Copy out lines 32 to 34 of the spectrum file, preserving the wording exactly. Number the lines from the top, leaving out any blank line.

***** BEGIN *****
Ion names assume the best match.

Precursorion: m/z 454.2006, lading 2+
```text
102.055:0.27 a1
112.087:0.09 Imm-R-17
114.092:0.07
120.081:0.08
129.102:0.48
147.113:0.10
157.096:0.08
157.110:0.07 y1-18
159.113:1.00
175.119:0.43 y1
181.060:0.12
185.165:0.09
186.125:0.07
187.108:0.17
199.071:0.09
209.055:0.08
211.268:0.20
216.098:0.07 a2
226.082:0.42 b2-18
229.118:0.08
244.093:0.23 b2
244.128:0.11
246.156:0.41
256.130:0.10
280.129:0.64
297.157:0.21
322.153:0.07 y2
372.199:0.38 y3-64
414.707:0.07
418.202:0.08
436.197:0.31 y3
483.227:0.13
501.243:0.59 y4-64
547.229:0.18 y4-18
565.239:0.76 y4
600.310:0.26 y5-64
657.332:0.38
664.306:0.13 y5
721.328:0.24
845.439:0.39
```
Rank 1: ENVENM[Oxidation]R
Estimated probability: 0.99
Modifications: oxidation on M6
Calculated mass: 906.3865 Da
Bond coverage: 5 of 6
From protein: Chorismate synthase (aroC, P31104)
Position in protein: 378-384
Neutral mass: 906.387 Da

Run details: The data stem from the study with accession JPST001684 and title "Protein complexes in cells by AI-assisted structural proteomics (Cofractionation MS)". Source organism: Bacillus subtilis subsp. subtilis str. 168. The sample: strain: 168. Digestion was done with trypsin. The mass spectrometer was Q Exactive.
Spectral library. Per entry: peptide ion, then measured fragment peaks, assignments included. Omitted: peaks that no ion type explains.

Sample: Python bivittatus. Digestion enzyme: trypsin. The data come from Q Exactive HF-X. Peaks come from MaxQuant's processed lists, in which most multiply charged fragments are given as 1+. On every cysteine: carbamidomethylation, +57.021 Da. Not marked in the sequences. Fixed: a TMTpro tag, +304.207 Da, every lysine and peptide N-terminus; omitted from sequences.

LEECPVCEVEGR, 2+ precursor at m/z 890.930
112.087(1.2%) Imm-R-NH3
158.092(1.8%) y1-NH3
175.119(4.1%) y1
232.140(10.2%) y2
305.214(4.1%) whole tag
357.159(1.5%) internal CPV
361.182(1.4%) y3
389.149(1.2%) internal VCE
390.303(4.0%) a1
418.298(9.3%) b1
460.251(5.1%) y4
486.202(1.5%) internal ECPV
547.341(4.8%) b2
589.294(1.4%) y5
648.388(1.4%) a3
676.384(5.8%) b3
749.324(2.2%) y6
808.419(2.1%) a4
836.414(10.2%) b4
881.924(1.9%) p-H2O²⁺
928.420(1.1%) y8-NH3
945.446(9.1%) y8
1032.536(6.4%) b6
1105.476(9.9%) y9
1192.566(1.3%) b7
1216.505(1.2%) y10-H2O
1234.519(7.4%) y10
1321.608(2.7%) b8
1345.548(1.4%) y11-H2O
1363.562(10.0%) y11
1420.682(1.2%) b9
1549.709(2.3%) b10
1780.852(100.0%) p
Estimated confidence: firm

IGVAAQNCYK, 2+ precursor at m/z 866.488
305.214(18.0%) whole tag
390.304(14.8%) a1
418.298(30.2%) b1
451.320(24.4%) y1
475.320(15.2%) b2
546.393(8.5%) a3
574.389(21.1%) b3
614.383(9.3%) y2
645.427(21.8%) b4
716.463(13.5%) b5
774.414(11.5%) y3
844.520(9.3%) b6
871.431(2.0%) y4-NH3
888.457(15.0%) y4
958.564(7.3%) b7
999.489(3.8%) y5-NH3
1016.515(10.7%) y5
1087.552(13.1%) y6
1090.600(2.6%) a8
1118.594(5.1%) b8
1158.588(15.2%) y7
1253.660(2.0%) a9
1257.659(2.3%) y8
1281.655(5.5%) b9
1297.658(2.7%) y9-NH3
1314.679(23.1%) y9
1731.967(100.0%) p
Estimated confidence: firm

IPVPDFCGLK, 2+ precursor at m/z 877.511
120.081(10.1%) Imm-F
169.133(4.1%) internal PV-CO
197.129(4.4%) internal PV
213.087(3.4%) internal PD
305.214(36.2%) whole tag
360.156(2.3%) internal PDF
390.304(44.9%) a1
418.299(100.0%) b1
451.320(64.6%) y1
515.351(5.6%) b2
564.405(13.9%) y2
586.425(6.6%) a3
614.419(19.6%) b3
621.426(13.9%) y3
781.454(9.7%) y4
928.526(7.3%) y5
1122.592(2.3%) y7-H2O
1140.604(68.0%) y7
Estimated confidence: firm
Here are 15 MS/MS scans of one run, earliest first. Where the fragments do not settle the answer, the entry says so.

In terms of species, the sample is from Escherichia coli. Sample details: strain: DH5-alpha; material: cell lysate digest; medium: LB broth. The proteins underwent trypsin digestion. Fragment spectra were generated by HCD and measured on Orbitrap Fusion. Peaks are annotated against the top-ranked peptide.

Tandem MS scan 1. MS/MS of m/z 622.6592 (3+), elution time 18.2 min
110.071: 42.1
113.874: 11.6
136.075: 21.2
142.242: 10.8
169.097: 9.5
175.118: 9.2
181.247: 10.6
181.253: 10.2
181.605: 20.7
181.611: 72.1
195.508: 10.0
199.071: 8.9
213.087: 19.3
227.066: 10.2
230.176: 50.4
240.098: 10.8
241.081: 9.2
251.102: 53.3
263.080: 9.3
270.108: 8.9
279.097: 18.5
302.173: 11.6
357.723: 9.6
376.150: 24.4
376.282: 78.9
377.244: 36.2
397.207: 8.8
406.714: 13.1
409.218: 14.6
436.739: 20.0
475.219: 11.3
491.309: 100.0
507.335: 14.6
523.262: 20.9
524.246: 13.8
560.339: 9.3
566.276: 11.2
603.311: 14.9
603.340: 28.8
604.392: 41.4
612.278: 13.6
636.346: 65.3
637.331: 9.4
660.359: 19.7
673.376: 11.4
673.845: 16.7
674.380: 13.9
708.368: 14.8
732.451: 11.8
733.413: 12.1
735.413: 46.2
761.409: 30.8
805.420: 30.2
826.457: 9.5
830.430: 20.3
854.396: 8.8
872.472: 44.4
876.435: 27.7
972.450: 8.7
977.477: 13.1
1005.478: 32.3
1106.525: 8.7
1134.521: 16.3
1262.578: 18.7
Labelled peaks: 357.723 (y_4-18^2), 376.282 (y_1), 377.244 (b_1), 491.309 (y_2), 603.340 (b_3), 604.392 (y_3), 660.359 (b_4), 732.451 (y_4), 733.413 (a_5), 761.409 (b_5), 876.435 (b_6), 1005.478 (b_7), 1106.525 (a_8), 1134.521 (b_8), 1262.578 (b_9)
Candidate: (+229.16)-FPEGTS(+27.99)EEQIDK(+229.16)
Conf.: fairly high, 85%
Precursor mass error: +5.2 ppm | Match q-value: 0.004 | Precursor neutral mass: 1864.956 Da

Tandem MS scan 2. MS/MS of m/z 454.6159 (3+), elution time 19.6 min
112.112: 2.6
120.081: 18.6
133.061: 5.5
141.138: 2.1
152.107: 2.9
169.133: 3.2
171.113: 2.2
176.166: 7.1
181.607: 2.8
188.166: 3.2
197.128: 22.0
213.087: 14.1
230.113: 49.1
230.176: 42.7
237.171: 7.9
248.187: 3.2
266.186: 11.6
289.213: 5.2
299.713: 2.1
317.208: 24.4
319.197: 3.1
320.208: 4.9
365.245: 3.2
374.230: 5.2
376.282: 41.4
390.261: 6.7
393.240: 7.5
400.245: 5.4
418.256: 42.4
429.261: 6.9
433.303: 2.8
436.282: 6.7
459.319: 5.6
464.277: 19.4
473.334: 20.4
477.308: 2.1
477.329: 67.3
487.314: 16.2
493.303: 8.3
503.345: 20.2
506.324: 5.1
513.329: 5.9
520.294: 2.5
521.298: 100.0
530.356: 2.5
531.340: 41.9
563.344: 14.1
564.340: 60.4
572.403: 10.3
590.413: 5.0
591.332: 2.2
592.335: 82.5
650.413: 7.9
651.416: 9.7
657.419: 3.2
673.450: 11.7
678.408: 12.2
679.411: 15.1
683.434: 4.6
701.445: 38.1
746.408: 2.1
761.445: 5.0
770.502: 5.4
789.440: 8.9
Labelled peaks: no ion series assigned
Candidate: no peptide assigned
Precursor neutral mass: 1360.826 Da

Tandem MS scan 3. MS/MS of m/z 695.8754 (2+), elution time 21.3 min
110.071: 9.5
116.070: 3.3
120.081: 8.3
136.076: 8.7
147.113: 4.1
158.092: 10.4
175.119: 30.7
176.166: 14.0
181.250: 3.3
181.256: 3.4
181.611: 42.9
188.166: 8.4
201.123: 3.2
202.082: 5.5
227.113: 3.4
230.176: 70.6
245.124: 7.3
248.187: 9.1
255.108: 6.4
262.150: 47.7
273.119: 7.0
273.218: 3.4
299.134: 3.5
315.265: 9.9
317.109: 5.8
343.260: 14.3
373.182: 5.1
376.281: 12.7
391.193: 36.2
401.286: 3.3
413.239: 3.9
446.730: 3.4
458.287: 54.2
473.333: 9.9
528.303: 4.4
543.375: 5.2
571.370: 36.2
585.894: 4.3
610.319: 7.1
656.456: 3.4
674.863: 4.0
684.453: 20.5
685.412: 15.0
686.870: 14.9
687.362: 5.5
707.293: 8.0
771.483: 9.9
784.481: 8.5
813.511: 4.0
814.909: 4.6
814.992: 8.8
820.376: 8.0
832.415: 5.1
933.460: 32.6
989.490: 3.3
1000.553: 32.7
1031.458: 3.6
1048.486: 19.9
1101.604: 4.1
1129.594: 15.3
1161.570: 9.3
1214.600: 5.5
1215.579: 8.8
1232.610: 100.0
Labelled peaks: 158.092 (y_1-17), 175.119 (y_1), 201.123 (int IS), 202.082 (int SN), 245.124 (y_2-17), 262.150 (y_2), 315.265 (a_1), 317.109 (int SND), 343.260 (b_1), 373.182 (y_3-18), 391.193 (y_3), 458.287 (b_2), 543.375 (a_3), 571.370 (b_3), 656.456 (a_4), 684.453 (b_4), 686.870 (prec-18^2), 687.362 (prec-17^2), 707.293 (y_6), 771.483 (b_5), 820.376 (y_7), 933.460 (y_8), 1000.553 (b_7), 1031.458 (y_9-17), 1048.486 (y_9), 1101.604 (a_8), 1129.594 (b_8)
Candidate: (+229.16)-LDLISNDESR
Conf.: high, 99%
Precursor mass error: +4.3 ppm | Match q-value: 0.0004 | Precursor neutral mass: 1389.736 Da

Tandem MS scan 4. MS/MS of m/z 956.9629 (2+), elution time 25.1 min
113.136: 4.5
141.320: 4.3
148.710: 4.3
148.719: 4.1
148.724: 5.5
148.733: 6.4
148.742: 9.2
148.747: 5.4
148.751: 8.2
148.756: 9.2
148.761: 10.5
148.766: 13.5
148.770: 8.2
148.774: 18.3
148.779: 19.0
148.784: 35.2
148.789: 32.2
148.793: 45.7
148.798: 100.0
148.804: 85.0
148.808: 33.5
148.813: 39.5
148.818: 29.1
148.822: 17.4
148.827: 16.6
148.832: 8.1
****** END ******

414.707:0.07
418.202:0.08
436.197:0.31 y3